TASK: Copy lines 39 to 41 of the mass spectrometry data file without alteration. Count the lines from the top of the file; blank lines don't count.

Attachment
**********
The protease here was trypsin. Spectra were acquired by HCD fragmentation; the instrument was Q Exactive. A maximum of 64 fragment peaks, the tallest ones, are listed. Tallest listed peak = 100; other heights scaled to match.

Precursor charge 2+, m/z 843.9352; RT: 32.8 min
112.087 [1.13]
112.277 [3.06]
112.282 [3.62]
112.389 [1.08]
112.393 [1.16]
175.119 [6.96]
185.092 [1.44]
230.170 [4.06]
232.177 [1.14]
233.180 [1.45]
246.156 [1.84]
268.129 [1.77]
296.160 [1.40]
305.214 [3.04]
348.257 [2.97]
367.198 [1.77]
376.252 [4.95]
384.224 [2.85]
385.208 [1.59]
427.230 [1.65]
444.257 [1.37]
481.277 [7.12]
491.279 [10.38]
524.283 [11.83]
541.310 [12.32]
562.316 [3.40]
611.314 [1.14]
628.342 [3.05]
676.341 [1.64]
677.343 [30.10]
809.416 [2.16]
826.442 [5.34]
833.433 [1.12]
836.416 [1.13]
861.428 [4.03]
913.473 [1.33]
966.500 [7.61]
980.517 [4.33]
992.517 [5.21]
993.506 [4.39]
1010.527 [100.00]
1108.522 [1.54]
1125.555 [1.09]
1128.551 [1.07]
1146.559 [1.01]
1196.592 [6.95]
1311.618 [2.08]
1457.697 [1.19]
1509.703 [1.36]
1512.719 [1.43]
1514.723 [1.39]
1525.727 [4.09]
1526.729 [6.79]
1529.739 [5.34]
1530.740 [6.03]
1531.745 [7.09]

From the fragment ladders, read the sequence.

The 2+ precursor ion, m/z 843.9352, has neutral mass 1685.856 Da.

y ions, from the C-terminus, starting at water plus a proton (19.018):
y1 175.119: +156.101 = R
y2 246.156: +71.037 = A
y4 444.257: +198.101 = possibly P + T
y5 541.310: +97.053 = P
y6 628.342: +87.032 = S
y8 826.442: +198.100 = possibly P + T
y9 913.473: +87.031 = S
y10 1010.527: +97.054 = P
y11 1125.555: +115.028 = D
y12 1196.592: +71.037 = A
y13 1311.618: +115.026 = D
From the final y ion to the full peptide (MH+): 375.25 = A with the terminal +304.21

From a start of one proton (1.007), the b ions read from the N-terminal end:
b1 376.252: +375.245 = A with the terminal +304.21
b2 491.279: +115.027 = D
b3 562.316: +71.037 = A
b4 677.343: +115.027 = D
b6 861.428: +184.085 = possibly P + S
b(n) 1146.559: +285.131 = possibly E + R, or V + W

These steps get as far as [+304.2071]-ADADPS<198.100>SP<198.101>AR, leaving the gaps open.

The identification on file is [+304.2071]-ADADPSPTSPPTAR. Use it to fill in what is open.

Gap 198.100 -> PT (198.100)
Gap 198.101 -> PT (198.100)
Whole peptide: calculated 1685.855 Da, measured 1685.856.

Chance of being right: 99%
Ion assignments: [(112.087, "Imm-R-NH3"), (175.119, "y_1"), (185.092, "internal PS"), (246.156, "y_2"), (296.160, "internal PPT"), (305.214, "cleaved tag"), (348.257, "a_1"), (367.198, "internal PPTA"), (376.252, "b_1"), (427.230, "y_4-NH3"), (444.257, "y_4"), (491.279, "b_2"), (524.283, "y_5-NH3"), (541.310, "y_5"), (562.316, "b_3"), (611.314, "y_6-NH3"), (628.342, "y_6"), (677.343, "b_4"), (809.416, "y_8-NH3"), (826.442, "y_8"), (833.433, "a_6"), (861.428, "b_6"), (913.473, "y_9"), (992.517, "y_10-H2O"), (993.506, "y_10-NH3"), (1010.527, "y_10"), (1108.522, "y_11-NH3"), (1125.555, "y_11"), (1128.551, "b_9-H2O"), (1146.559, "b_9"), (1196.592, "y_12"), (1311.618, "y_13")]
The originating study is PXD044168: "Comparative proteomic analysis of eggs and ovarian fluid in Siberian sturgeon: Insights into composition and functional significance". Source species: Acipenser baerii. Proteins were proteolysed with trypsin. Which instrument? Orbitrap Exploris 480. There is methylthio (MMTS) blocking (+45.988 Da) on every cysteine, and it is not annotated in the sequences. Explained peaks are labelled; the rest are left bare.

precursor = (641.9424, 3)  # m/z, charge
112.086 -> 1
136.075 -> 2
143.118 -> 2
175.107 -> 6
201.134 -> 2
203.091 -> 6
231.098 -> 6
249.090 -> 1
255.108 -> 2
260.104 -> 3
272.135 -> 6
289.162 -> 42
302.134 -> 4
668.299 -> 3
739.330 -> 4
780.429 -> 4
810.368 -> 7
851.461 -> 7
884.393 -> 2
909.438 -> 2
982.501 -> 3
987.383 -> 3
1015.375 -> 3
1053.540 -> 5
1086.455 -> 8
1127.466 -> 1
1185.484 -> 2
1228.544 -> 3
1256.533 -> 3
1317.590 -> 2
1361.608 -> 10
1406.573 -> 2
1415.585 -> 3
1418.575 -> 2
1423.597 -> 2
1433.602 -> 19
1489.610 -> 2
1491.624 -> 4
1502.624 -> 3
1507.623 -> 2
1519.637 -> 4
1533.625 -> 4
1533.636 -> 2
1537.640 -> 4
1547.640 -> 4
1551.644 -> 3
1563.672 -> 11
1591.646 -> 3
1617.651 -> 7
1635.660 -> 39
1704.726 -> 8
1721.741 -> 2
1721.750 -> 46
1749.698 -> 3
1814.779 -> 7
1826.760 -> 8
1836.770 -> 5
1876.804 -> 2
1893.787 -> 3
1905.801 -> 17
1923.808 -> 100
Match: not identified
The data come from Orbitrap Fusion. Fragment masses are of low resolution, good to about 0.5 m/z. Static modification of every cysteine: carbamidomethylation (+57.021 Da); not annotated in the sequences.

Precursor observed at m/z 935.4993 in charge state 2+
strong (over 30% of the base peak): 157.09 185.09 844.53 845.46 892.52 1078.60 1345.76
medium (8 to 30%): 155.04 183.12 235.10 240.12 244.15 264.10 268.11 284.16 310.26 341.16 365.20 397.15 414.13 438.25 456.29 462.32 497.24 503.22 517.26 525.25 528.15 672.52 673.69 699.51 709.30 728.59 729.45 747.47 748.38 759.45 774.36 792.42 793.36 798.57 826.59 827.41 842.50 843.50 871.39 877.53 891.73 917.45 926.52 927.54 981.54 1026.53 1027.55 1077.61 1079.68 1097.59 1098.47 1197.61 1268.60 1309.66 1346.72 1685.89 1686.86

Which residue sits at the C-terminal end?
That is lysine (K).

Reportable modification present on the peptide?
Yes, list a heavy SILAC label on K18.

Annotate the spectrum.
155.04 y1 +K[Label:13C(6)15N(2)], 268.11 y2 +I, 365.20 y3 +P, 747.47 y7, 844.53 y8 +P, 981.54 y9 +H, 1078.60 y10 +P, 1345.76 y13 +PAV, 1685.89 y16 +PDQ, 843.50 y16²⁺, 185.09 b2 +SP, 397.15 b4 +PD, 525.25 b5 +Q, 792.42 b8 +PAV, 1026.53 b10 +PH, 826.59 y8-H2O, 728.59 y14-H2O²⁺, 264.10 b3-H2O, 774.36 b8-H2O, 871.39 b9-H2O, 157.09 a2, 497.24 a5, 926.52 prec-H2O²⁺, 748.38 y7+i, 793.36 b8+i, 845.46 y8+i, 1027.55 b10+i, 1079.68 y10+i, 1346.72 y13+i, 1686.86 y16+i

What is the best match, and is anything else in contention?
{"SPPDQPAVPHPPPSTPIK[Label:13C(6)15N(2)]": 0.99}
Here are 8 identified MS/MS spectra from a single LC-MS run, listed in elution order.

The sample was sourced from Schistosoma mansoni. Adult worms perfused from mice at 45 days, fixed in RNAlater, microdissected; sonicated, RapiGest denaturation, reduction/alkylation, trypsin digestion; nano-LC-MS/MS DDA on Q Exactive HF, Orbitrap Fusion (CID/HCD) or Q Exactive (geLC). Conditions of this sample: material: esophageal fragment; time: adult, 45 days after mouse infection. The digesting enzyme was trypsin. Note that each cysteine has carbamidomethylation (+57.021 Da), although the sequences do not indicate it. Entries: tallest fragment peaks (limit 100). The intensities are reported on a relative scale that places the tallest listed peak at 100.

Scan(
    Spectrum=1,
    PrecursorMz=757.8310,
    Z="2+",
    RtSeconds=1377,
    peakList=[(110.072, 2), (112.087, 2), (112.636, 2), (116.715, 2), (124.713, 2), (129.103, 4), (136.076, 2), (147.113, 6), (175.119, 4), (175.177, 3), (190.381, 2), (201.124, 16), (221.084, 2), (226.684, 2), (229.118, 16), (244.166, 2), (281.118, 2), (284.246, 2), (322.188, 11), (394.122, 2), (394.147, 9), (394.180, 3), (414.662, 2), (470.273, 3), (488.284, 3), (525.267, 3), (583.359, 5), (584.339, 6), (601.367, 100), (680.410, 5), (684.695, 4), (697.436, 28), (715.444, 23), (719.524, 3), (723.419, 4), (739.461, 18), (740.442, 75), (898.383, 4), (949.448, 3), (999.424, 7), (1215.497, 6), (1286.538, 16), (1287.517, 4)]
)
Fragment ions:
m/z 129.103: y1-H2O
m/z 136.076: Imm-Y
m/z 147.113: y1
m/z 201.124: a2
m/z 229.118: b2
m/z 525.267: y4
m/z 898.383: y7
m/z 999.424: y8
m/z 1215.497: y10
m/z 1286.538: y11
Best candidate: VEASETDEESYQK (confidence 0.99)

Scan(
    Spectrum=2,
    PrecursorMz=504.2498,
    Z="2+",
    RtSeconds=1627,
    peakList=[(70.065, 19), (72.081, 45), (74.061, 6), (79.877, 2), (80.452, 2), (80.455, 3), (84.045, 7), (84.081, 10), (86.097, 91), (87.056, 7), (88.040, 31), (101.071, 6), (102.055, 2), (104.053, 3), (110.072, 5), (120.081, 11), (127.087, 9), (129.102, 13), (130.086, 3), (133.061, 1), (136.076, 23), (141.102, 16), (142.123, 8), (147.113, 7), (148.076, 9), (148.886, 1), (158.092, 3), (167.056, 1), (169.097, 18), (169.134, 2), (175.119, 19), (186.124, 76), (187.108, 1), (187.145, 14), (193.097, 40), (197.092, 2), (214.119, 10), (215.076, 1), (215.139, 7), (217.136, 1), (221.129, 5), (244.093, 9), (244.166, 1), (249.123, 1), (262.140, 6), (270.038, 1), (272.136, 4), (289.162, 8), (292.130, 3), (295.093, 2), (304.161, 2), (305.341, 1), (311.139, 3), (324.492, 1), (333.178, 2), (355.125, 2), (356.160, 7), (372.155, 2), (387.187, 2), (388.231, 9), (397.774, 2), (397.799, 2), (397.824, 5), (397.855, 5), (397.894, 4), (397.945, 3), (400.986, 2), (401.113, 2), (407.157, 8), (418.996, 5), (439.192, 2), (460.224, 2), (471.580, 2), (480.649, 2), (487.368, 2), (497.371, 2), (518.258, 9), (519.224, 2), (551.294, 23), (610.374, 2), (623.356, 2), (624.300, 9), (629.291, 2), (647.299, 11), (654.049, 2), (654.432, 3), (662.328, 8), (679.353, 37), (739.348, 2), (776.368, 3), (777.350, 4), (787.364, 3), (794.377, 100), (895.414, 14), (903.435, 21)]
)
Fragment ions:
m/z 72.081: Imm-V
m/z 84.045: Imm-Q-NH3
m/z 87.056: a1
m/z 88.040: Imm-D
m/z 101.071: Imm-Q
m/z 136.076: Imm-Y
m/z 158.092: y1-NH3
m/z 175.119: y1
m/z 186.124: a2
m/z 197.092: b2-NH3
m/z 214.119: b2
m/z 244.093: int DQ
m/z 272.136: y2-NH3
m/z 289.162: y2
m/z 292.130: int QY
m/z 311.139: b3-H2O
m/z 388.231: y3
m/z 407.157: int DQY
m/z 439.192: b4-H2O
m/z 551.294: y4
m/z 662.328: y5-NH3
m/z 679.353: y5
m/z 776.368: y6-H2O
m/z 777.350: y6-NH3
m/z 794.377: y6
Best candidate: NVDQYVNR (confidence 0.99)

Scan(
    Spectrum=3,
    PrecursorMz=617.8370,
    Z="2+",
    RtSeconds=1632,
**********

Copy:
966.500 [7.61]
980.517 [4.33]
992.517 [5.21]